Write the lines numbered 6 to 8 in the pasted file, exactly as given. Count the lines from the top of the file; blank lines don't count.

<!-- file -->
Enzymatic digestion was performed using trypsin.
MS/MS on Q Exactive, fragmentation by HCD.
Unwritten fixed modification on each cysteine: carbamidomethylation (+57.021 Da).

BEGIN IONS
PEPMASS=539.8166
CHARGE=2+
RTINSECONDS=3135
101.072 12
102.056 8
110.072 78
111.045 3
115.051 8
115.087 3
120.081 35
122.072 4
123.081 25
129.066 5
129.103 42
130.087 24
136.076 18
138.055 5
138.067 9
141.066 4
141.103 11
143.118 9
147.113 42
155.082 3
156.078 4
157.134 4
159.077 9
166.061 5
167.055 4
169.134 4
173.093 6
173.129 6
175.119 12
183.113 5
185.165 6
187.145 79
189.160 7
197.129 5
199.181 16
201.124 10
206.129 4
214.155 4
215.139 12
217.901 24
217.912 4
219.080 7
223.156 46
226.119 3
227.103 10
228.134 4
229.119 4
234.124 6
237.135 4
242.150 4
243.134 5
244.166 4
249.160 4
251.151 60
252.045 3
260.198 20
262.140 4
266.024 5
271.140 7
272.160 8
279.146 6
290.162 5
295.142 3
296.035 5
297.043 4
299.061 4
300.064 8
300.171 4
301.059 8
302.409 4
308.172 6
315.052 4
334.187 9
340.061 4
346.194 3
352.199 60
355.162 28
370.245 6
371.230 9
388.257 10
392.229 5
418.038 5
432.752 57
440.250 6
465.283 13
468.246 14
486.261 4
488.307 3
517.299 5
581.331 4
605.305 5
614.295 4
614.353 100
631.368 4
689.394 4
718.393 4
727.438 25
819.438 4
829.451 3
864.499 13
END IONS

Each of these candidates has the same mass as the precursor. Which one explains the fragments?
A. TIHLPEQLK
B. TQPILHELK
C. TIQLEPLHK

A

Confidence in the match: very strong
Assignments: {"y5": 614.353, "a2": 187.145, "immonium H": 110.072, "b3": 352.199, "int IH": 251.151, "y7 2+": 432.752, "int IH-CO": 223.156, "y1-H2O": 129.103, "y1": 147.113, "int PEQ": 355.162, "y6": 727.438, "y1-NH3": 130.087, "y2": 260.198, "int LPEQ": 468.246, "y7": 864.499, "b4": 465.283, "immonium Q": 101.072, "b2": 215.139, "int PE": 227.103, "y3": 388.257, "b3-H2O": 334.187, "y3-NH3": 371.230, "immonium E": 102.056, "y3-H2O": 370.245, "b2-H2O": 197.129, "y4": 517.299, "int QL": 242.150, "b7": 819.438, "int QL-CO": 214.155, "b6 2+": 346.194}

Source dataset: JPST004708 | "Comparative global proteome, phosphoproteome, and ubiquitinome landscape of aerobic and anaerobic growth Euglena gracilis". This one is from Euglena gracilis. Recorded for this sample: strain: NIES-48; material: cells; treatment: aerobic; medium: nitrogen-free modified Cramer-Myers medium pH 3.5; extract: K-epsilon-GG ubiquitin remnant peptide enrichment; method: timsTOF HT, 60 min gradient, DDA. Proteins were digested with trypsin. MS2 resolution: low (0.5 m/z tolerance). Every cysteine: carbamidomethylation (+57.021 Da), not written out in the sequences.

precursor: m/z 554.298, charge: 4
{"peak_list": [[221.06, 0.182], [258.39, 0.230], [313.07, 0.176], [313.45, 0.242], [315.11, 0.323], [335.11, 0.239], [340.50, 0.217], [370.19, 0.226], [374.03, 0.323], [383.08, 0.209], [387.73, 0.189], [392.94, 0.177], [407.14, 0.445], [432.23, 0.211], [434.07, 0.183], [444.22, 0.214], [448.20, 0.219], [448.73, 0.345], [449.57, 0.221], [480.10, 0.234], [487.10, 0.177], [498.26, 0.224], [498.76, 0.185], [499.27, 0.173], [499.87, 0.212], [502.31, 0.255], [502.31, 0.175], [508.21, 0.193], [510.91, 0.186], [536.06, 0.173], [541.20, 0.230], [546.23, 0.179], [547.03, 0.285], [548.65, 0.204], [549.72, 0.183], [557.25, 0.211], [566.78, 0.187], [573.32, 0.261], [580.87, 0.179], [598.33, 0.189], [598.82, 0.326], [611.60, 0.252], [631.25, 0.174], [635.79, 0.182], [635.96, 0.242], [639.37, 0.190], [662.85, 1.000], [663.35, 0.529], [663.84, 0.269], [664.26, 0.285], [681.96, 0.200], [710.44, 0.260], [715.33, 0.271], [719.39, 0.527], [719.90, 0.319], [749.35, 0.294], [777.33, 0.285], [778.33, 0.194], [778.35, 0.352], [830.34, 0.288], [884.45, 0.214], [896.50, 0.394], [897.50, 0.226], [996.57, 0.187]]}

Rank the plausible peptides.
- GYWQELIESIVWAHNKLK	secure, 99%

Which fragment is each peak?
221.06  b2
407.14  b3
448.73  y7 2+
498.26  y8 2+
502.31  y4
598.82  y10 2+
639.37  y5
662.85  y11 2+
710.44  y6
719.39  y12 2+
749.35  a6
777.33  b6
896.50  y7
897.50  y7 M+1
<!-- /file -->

CHARGE=2+
RTINSECONDS=3135
101.072 12